Funeral Industry News

How Becoming A Funeral Celebrant Transformed My Funeral Home

July 23, 2015

How Becoming A Funeral Celebrant Transformed My Funeral Home

Article by Kristan McNames, funeralOne

As a funeral director I’ve planned and have been present at what seems like a million funerals. I’ve cringed when the open mic (“Hey, come share a memory with the family”) has either been eerily silent, or veered off course and gone horribly awry. (Just ask me about the time someone stood up and started going on and on about the deceased contracting an STD back in the day.) I’ve rolled my eyes when the minister stood up and started his funeral sermon with the phase, “I never met (fill in the blank), but I’m here to share some words with you today.” I’ve shuddered when the hospice chaplain stood at the podium and started the service with the ever so poignant and touching reading of the obituary… You know, the obituary that I wrote with the family in 20 minutes to meet the deadline, that I left as many words as possible out of, because they wanted to make it as inexpensive as it could be.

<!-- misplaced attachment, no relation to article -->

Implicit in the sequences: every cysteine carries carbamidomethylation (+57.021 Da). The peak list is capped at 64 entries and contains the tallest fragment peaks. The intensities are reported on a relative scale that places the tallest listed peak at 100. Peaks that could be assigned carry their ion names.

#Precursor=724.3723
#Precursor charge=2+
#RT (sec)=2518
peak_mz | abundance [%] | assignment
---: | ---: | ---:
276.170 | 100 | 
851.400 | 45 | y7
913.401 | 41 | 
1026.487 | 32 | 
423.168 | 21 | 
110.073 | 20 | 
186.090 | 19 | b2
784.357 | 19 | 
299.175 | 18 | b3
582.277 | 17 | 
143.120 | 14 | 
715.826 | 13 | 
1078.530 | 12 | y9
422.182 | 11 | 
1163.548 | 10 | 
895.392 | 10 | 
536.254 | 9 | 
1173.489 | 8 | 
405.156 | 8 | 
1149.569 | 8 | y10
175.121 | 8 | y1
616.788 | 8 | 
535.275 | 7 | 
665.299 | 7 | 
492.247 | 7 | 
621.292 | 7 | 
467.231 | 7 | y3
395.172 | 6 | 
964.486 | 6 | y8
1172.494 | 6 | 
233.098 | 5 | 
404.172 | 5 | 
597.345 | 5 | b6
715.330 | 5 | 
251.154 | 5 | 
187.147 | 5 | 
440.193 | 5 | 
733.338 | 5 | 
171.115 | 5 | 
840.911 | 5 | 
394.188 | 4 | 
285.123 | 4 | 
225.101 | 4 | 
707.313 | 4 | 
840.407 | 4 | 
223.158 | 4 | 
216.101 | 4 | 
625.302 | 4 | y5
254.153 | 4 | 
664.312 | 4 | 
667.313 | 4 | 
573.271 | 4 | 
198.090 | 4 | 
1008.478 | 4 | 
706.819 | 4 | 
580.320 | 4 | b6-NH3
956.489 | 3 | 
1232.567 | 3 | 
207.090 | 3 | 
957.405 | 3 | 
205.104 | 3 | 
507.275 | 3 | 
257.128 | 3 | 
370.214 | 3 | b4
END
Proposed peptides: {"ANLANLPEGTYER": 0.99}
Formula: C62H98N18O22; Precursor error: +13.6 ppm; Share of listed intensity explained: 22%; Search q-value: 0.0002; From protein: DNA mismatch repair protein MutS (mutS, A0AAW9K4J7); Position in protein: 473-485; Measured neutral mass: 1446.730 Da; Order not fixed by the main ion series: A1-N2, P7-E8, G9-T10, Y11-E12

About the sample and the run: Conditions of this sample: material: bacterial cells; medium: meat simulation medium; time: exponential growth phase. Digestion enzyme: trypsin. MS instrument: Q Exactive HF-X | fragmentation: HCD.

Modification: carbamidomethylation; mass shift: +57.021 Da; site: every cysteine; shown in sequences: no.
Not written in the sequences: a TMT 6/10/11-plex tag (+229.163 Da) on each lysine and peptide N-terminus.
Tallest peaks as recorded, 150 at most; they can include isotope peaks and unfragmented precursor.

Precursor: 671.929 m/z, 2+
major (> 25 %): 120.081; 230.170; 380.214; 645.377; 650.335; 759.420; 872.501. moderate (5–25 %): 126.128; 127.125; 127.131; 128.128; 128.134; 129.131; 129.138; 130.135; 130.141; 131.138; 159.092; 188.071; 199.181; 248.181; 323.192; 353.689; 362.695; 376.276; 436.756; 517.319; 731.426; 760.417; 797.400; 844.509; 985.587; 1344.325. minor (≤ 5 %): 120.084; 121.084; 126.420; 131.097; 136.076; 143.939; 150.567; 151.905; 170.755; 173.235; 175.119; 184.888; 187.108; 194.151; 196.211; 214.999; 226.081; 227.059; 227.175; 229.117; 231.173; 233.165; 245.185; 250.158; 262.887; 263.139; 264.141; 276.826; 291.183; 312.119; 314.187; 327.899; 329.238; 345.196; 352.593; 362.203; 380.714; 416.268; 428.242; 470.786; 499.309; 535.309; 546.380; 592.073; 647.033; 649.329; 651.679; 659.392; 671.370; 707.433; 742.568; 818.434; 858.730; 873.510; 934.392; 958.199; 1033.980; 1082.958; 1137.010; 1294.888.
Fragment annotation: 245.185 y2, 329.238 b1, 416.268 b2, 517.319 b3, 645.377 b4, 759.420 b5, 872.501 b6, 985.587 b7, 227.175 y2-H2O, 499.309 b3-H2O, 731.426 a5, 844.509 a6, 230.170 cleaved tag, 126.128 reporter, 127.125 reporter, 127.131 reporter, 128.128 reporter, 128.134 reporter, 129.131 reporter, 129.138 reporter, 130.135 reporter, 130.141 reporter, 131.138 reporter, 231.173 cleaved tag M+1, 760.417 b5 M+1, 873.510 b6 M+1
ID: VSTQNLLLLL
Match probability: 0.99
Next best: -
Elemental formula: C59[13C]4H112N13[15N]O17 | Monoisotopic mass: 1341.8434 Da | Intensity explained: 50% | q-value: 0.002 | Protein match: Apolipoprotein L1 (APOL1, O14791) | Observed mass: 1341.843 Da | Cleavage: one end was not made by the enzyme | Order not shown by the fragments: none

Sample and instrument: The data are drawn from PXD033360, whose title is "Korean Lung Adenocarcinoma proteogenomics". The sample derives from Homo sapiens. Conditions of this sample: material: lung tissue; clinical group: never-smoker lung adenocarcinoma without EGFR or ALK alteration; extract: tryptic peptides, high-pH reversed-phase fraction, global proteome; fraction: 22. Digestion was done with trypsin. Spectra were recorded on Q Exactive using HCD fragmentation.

Funerals aren’t like modern day marriage – there’s no do-overs. We only have one chance to rock it, to make it memorable, to make sure that everyone in attendance leaves the room feeling like the time they spent meant something. There’s too many meaningless funerals, too many people telling me at community events that they want to be cremated and thrown to the wind, too many people with funeral horror stories about how awful their loved one looked, or how much of a jerk their funeral director was. It makes me sick, and makes me fear for the future of my profession. We have one chance to get it all right. And becoming a Certified Funeral Celebrant has helped me get one step closer to getting it right for the families I serve.

The Road To Becoming A Celebrant

In my gut, I knew that becoming a celebrant would be really great for the reputation and longevity of my business. But initially, I was almost too afraid to take the leap. I was afraid of offending clergy members and hospice chaplains. I was terrified that I’d suck and disappoint the families that trusted me with their funeral arrangements… Sometimes it’s just easier to not be the lone funeral director paddling up-stream and to just play ostrich. But I pushed all of those thoughts aside and I jumped in anyway.